Tuesday, 3 July 2012

Johnson's Life of London by Boris Johnson

An odd book, but enjoyable.  The first thing I noticed was the bald faced lie on the cover.  A book on tape, read by the author.  Well, I know what Boris sounds like.  He may have read the first cd, a chapter in the middle, and a bit at the end (all with the sound of the photocopier in the background, amusingly), but the rest was written by someone defiantly not Boris, and definitely not credited.  I hope his Mayorship doesn't bring this kind slap-dash, half-baked approach to running one of the greatest cities in history.

This is - like Boris - a very self consciously old-fashioned yet modern history.  Most of it is portraits of the great men and women who've made their mark on London through the ages.  Boudicca, Chaucer, Dick Whittington, Shakespeare, Churchill and......Keith Richards?  Not that I've got a problem with an old school "great men" historical approach, and certainly not that I've got a problem with Keith Richards, but this is an affectation too far for me.

It's sometimes a bit too much like Boris setting out his political stall.  On one hand he gives a staunch defence of arch-conservative Samuel Johnson, but he also shows great affection for the radical rabble-rouser and freedom nut John Wilkes.  Mary Seacole (aka the Black Florence Nightingale) is a figure of annoyance to some on the right (and left) who see her as a PC icon, who's come to dominate the Crimean War in the classroom, but Boris gives sterling support to her rehabilitation.  The Churchill chapter lists his many faults, mistakes, prejudices but concludes that, despite all this evidence, he was fantastic.  Again, not there's anything wrong with any of this, but there's more than a touch of inclusive, touchy feely Vote for Borisism about it all.  This becomes ridiculous when he starts talking about a new airport for London and - good grief - Routemaster buses.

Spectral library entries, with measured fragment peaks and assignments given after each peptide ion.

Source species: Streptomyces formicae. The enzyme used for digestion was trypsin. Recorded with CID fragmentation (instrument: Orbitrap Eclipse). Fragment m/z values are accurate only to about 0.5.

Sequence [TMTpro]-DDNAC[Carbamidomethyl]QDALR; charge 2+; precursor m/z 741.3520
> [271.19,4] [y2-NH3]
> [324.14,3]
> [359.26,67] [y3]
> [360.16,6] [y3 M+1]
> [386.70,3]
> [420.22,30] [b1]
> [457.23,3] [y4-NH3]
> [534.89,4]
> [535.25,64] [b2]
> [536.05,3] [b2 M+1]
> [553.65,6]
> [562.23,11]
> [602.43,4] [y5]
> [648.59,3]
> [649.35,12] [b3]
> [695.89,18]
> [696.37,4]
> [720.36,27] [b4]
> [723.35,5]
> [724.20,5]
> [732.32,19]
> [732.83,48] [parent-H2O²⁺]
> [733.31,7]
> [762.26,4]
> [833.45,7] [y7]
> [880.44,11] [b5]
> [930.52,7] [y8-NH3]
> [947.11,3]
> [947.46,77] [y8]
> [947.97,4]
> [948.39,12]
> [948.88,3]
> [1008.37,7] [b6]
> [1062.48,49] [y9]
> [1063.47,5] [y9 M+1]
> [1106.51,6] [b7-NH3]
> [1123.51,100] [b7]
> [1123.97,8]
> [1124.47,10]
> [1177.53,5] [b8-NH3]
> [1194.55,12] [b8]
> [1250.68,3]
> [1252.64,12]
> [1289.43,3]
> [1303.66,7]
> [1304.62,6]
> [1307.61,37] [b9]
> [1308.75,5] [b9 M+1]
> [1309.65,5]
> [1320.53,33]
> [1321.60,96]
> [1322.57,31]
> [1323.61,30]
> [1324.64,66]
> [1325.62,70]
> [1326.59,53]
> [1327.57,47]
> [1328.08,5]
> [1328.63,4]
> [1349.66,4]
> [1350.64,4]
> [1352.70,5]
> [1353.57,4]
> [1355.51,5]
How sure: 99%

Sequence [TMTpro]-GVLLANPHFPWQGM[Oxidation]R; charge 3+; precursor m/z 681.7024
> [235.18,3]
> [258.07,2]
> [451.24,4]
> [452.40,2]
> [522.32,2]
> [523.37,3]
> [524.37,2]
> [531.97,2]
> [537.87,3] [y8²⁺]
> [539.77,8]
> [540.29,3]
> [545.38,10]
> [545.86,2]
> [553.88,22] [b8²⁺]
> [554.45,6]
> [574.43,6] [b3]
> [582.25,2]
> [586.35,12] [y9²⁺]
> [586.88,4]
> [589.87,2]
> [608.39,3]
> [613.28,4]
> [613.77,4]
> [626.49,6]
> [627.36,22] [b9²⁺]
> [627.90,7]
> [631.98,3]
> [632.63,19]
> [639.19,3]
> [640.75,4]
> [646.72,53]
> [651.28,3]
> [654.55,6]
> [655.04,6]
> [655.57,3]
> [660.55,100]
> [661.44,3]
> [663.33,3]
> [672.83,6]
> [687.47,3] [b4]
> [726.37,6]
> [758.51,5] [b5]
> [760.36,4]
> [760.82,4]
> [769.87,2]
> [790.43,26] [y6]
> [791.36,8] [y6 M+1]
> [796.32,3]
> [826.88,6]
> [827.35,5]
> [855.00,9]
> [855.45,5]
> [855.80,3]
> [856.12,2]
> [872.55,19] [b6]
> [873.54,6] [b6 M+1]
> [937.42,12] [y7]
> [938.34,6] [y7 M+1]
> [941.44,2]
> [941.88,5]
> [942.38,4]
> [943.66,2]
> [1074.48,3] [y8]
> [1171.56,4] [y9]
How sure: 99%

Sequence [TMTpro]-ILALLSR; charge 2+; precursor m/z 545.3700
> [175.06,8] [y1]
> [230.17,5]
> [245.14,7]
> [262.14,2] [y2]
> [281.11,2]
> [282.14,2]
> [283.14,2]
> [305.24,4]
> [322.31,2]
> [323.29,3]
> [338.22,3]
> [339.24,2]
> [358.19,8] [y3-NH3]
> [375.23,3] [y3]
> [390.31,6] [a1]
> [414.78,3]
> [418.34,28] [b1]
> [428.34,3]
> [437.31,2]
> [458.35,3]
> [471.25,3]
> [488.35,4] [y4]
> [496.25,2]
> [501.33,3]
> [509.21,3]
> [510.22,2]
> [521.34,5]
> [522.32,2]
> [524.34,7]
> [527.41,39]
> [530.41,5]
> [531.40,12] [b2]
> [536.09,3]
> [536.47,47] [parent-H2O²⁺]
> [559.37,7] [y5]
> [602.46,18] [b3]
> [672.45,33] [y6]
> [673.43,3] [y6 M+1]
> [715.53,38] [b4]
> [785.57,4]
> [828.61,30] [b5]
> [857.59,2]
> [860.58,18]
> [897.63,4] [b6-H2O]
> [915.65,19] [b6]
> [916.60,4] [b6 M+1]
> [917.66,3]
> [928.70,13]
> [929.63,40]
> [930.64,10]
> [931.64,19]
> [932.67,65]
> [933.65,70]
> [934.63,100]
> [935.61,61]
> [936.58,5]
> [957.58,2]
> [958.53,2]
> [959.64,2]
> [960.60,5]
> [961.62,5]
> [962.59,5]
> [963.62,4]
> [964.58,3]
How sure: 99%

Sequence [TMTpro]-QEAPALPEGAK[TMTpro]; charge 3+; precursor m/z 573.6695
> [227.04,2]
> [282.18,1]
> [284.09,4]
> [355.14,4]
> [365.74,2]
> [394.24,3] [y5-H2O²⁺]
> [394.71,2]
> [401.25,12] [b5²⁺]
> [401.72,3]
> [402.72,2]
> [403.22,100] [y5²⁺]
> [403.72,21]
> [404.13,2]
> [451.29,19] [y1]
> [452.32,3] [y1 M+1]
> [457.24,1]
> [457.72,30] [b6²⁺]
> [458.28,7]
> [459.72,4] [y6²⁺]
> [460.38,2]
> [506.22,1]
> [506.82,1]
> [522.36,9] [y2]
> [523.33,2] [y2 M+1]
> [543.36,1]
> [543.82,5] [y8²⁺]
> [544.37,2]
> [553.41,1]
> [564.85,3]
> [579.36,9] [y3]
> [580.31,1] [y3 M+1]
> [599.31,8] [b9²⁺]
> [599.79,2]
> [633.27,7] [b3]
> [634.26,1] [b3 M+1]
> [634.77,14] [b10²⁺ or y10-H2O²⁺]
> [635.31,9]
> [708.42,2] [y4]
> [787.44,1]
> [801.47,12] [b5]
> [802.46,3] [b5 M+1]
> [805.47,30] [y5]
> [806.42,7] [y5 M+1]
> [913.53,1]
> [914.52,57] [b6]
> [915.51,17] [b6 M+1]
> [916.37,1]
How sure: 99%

The bits I liked best were a step away from politics, like the fitting tribute to the natural philosopher, architect and drawer of fleas Robert Hooke, who appears to have been the only man more eccentric and misanthropic than his rival Isaac Newton.  The highlight for me, though, was the passage on the life and paintings of J.W. Turner, someone I've previously known next to nothing about despite loving his pictures.  Turns out he was another weirdo.

So, it's kind of all over the place this book - more a collection of essays with London as its theme than a history.  Entertaining and informative though, which is always a plus.  I just wish Boris had read the whole damn thing.  Which isn't something you'd say about Ken.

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